A career capital approach in the training and development of merchant marine seafarers: the case of South Africa
Ghosh, S and Ruggunan, S, A career capital approach in the training and development of merchant marine seafarers: the case of South Africa, Proceedings of IAMU AGA 17, 26-29 October 2016, Haiphong, Vietnam, pp. 352-359. ISBN 978-604-937-120-2 (2016) [Refereed Conference Paper]
The South African state in 2014 launched a maritime focused economic revival programme known as operation ‘Phakisa’. Inspired by Malaysia’s ‘Big Fast Results’ method of economic revival, the South African state, hopes to treble the maritime sector’s current R60 Billion-Rand contribution to the economy by 2033. Part of the strategy is for the maritime sector to create between 800,000 and 1 million direct jobs. This is part of a wider African renaissance of the continent’s maritime economy. The purpose of this paper is to assess the extent to which job creation of merchant marine seafarers is possible within this broader economic strategy. This paper argues that the ambition to grow South Africa’s seafaring labour market to 19,000 by 2019 may represent political rhetoric rather than reality. It does not fully take into account a dysfunctional secondary and tertiary education system, and a racialised and iniquitous labour market. This paper argues that a more sophisticated understanding of career choices of potential seafaring cadets is needed. Drawing on a sample of 120 South African cadets at various levels of their academic training the paper demonstrates that the biggest predictor of whether young people chose a career at sea is dependent on them having a family member in the present or past that has also worked at sea. Given that black South Africans were not allowed to train as officers until 1994, and that black officers only entered the labour market in significant numbers recently, there is limited generational history of seafaring amongst the current cohort of black cadets. Further students are making career decision based on instrumental decision making processes rather than viewing the occupation as a ‘calling’. The qualitative data allows us to apply the theory of career capital as a more sophisticated way of understanding career choice amongst cadets. The paper concludes that policies targeting greater racial equality in the labour market, quality teaching in mathematics and science, and greater experiential education and exposure to occupations at sea ought to be pursued. A focus on these will increase the chances of operation ‘Phakisa’ succeeding.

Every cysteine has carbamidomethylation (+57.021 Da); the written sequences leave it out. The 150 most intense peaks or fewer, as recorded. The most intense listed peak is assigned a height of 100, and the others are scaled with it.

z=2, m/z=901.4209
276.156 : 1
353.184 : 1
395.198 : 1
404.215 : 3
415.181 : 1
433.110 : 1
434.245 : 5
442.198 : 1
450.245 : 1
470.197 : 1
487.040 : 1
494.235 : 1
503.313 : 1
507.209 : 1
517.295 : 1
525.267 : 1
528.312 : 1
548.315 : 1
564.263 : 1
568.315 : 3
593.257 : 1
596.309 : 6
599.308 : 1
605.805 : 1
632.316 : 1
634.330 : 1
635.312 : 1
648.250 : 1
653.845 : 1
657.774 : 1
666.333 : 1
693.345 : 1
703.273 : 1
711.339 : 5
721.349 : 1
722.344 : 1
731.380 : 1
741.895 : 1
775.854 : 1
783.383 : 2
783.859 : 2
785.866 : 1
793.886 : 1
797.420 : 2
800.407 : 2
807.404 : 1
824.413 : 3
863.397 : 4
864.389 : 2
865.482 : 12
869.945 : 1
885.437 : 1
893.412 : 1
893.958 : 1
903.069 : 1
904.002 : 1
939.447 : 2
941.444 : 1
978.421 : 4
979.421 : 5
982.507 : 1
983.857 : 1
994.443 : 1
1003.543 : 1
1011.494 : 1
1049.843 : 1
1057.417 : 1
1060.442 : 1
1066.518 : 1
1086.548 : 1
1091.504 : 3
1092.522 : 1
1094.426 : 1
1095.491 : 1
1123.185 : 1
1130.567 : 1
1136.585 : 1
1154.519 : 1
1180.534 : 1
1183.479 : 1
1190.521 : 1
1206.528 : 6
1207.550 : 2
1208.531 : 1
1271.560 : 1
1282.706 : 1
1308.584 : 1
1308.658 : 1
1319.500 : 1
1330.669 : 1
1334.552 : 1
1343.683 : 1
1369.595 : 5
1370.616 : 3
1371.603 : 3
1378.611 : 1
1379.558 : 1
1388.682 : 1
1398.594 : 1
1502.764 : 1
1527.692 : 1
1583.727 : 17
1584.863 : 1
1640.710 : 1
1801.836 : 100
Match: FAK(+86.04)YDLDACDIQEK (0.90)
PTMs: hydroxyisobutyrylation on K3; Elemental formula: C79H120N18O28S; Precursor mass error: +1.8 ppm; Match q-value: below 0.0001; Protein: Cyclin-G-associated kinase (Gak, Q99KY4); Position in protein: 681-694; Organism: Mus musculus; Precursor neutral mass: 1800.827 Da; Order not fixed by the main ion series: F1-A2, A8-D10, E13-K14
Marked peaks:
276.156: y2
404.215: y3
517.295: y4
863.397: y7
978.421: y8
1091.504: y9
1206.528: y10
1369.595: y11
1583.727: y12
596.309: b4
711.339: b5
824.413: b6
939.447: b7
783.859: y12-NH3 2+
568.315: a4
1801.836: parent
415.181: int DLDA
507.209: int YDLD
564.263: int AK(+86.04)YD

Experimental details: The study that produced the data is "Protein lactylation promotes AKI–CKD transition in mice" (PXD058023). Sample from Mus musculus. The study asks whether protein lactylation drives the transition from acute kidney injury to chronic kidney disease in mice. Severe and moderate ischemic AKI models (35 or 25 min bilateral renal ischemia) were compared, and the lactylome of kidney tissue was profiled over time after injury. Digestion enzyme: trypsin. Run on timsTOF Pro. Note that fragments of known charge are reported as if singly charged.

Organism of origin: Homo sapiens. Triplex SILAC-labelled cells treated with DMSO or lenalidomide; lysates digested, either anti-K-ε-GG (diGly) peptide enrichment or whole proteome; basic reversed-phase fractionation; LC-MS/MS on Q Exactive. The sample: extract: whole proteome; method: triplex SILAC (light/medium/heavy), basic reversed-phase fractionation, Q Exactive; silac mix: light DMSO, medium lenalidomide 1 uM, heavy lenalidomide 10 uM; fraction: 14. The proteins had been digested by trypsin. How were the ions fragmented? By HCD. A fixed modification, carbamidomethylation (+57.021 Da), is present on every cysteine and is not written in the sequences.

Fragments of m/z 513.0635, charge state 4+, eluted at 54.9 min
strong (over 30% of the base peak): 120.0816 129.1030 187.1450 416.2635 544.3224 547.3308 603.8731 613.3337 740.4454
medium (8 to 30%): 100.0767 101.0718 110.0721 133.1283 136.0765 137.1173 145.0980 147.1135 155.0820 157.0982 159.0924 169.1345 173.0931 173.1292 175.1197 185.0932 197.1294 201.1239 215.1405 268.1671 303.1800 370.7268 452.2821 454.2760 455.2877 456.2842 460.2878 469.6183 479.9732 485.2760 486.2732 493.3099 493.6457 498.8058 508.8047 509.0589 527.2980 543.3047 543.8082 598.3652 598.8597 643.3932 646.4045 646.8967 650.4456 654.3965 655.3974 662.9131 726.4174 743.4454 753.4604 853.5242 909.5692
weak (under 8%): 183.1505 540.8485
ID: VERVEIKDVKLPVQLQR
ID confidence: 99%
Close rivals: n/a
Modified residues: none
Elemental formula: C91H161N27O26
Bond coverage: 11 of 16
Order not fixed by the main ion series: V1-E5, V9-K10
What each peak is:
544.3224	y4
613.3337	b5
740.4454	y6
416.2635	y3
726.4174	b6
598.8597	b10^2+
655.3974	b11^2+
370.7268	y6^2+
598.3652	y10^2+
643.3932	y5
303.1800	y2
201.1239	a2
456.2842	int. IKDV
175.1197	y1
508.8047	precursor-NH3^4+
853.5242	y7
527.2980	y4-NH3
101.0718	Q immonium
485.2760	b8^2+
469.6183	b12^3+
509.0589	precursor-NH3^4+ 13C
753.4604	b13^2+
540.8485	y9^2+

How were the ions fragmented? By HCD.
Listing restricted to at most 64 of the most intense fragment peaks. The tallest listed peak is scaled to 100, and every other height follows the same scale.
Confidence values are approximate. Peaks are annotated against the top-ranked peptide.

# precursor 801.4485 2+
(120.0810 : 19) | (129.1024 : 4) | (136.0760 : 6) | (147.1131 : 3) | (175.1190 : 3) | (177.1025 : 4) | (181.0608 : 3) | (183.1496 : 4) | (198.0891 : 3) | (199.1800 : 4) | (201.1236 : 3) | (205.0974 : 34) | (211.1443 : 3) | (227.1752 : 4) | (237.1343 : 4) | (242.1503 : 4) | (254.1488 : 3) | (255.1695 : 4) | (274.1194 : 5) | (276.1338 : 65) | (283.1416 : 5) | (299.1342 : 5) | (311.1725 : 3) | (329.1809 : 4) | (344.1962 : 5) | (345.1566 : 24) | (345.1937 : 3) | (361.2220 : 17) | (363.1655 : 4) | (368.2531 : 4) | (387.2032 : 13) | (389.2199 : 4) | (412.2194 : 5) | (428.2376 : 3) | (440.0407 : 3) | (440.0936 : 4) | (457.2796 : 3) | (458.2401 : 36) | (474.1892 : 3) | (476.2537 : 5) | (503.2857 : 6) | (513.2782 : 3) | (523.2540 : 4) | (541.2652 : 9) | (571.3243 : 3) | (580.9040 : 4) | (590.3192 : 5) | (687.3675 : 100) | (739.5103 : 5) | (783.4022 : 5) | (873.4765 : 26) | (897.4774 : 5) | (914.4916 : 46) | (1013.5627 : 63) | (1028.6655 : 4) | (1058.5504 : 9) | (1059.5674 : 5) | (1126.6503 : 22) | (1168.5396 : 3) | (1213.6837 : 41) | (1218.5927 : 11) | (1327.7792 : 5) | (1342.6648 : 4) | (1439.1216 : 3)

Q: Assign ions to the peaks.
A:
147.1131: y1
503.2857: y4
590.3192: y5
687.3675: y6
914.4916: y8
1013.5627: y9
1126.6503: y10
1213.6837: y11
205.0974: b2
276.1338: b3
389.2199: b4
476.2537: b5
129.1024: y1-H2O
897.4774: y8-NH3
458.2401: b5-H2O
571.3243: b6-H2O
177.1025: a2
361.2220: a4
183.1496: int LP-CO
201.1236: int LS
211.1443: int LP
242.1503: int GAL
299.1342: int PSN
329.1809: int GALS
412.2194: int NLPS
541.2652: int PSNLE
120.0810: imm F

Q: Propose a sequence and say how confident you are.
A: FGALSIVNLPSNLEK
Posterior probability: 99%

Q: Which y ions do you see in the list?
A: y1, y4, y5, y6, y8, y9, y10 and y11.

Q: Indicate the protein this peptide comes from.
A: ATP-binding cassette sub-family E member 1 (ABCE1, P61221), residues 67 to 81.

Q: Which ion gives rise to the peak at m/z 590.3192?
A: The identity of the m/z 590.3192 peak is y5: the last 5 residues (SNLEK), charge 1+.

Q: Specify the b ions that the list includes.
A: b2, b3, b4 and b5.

Refereed Conference Paper
training, seafarers, policy, South Africa, Career Theory, ballast water management, port state control, flag state control